New Delhi: Union Food Processing Minister Harsimrat Kaur Badal from Shiromani Akali Dal (SAD), one of the oldest BJP allies, resigned Thursday from the Union Cabinet to protest against three farm bills, saying they’re “anti-farmer ordinances and legislation”.
“I have resigned from the Union Cabinet in protest against anti-farmer ordinances and legislation. Proud to stand with farmers as their daughter & sister,” Badal tweeted Thursday night.
I have resigned from Union Cabinet in protest against anti-farmer ordinances and legislation. Proud to stand with farmers as their daughter & sister.
— Harsimrat Kaur Badal (@HarsimratBadal_) September 17, 2020
Of the three bills, the Narendra Modi government passed one bill to replace the Essential Commodities (Amendment) Ordinance, 2020 Tuesday.
On Thursday, the government passed the other two bills to replace the Farmers’ Produce Trade and Commerce (Promotion and Facilitation) Ordinance 2020, and the Farmers (Empowerment and Protection) Agreement on Price Assurance and Farm Services Ordinance, 2020.
SAD leader Sukhbir Singh Badal had strongly criticised the Modi government in Lok Sabha during the passage of the bill to replace the Essential Commodities Ordinance.
Sukhbir had said that his party cannot support anything, which goes against the interest of the ‘Anna data’ (food giver) in the country, especially in Punjab.
SAD has only two members in the Lok Sabha and Harsimrat is the only minister from the party in the government.
Among the BJP’s allies, SAD is the oldest. They had allied with the Bharatiya Jana Sangh, BJP’s predecessor, for the first time during Punjab assembly elections in 1969. It formed a coalition with the BJP again in 1997 during the state elections. At the Centre, however, SAD joined the BJP-led coalition in 1998 and has been with it since.
While SAD continues to be a part of the NDA, if it decides to break away, the NDA will be left with 13 allies and a total of 334 MPs.
However, SAD’s walking out will not affect the BJP’s stability in Lok Sabha. With 303 MPs, BJP continues to be the largest constituent of NDA.
SAD not the only ally to walk out of NDA
If the SAD breaks away from the NDA, it will be the third ally to do so since the coalition came to power in 2014.
In November 2019, Shiv Sena, one of the biggest NDA constituents with 18 members, broke its alliance with the BJP soon after the results of the Maharashtra assembly election came out last year.
The party had accused the BJP of breaking its promise of giving equal division of power to the party in the state.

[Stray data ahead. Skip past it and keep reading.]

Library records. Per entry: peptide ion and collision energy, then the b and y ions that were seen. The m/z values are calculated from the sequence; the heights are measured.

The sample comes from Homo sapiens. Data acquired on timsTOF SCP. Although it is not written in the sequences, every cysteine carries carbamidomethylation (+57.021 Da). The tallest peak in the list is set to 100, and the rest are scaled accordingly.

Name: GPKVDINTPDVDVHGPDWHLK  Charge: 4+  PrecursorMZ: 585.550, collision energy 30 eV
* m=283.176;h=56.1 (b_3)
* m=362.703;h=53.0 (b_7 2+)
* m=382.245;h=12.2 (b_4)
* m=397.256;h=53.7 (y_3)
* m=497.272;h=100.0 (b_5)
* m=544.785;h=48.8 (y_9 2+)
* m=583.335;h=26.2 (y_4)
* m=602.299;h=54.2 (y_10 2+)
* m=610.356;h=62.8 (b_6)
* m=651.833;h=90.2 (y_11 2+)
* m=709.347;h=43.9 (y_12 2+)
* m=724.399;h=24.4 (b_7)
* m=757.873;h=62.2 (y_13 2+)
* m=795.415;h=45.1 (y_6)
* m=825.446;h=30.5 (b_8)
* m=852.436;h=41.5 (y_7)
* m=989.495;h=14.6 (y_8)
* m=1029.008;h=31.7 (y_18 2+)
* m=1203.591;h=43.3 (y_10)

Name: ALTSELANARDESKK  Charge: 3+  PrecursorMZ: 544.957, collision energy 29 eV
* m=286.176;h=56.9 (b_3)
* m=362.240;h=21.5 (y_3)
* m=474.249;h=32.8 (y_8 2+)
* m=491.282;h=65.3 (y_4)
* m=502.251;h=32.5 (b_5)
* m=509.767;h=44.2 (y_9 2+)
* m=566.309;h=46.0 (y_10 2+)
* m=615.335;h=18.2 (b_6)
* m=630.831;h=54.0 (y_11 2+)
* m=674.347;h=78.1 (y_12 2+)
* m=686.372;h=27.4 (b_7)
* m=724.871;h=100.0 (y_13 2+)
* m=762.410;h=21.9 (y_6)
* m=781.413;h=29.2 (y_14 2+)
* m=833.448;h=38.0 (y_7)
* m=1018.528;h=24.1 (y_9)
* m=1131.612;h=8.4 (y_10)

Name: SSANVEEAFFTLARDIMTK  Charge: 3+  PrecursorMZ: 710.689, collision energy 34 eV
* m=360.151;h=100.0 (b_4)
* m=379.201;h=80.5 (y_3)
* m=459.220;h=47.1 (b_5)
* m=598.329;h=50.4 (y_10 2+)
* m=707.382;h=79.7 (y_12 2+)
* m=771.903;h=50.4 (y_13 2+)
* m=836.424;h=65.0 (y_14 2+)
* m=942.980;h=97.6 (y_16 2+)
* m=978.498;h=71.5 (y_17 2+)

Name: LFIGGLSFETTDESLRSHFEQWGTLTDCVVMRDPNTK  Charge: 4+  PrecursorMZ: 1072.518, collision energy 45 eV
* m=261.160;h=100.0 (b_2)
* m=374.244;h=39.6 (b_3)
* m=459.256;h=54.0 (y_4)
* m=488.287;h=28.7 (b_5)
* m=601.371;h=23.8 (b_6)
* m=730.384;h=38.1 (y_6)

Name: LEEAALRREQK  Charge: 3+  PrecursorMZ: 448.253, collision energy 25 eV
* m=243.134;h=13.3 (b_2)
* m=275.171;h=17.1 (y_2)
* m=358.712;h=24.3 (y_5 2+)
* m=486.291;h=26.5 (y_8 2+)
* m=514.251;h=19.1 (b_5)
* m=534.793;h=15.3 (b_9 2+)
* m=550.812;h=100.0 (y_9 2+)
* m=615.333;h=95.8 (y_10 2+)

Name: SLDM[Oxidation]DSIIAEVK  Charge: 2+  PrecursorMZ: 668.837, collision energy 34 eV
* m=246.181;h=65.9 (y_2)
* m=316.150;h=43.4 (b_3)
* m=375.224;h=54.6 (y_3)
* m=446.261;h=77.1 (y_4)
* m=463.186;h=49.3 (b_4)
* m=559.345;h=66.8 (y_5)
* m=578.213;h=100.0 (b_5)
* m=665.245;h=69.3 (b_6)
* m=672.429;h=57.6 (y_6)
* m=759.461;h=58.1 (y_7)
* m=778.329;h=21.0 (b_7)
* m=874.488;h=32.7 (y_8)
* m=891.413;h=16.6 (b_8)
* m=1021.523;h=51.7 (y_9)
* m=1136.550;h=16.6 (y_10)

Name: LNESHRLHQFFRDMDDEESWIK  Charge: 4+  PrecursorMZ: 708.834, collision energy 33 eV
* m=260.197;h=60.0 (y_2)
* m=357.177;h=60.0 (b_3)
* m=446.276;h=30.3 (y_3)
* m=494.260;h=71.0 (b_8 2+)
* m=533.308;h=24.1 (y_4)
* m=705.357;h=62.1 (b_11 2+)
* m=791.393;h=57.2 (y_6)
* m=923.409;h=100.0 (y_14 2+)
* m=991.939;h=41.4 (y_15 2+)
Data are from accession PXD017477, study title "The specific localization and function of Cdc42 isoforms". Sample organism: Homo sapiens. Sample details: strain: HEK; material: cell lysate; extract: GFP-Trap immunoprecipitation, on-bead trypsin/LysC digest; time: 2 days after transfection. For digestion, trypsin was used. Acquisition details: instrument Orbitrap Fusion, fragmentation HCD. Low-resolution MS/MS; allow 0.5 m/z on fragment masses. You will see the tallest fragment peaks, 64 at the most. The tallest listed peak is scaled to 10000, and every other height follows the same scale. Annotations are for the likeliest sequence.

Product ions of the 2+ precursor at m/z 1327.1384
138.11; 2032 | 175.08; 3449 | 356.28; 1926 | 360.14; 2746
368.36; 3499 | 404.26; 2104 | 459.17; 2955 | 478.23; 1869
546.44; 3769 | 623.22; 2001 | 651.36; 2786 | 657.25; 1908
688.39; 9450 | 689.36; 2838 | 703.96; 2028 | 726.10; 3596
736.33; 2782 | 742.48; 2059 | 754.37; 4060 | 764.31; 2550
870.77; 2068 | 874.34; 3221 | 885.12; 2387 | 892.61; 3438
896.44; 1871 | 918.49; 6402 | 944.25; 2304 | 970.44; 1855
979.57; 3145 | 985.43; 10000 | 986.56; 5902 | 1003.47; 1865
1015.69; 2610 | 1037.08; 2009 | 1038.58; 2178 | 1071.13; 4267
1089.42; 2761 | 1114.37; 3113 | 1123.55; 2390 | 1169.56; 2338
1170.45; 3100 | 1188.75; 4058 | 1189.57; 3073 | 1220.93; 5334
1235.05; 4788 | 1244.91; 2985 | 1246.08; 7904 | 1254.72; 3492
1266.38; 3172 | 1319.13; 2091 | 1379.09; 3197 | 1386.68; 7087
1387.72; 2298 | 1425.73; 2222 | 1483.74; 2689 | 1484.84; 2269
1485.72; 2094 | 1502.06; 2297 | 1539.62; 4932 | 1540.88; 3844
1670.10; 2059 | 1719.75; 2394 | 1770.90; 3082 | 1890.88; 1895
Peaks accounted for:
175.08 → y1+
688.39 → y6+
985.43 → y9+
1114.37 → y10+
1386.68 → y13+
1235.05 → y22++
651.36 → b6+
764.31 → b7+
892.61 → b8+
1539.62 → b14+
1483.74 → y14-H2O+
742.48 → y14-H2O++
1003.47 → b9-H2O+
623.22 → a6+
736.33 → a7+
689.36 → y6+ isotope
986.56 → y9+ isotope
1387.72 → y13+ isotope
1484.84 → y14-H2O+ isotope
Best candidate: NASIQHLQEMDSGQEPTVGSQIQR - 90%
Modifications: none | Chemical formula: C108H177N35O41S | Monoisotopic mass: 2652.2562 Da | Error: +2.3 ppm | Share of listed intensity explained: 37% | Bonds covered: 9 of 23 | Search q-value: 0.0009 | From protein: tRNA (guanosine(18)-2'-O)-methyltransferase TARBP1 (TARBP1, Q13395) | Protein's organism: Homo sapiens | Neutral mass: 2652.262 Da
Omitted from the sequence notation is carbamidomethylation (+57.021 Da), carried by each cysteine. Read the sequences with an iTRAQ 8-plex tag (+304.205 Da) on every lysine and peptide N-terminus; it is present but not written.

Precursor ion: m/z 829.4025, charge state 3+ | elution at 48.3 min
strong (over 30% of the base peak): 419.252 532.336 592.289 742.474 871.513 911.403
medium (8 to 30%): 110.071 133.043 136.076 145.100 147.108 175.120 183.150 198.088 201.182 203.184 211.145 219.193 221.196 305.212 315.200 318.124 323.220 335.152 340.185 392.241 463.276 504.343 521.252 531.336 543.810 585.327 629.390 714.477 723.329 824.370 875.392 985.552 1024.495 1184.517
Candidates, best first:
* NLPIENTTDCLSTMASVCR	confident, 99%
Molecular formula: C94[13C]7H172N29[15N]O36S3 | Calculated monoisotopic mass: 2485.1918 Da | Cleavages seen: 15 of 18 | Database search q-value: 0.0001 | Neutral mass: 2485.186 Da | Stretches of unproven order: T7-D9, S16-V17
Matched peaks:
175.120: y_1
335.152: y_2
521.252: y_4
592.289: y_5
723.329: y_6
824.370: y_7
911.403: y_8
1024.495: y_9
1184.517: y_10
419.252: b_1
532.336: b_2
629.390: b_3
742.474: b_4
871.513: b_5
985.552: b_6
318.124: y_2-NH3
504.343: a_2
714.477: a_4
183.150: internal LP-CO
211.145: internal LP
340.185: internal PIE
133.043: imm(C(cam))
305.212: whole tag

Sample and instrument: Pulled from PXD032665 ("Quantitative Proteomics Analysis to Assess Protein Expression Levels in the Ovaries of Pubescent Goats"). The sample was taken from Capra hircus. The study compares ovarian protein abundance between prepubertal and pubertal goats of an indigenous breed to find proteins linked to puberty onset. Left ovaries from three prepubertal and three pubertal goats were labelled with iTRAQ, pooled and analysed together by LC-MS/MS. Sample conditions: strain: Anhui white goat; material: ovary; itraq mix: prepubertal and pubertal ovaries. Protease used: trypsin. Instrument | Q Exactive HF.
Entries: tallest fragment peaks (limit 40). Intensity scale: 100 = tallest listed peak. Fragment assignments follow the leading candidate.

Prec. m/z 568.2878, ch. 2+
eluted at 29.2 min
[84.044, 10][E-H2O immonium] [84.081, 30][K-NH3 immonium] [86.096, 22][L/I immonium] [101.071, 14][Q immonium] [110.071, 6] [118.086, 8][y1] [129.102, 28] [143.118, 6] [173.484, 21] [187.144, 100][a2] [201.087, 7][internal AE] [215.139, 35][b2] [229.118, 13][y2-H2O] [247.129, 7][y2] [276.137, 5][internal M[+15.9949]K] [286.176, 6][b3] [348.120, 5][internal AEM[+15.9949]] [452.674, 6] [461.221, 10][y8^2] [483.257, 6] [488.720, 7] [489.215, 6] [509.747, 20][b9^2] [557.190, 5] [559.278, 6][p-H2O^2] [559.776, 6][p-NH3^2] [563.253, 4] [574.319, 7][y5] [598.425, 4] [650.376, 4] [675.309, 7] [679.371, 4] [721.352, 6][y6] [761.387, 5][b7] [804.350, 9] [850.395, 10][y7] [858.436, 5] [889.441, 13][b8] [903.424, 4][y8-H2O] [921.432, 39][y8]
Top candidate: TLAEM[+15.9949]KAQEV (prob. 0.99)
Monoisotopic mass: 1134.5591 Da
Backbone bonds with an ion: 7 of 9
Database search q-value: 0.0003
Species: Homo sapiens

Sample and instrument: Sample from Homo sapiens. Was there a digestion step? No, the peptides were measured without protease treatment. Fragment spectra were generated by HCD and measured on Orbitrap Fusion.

In 2018, just ahead of the 2019 Lok Sabha elections, the Telugu Desam Party ended its four-year alliance with the BJP over denial of special category status to Andhra Pradesh.
Opposition to the ordinances
Several farmers’ organisations, especially in Punjab and Haryana, have been carrying out protests and demonstrations against the three ordinances of the Centre.
The Modi government has faced severe criticism from the opposition, especially the Congress, which has termed the ordinances anti-farmers.
The SAD has sought that the bills be referred to the joint select committee of Lok Sabha and Rajya Sabha.
SAD leaders even met BJP national president J.P. Nadda Tuesday in Delhi and highlighted their concerns.
Party chief Sukhbir, Rajya Sabha members Balwinder Singh Bhunder, Naresh Gujral and senior leader Prem Singh Chandumajra met Nadda at his residence during which they urged him to address the concerns of the farmers with regard to the three bills before going ahead.
On Wednesday, Nadda held a hurried press conference to defend the three bills and termed them “reformist” and “revolutionary”.
Nadda said “all the three bills related to the empowerment of the farmers are truly reformist and revolutionary”.
“Farmers will be free to sell their produce in a competitive market of their choice. By opposing these bills, Congress is only hampering farmers’ all-round development,” he added.
Asked that one of its own allies was opposing the bill, Nadda said the BJP has been in consultation with them and addressed their concerns.
Nadda had also tried to allay the fears of the farmers’ who have been protesting for days now, saying the minimum support price (MSP) and agricultural produce market committee (APMC) will remain in place.
However, according to sources in the farmers organisation, they want this aspect to be incorporated clearly in the bills.
This report has been updated to reflect the fact that though Harsimrat Badal has left the Union Cabinet, SAD continues to be a part of the NDA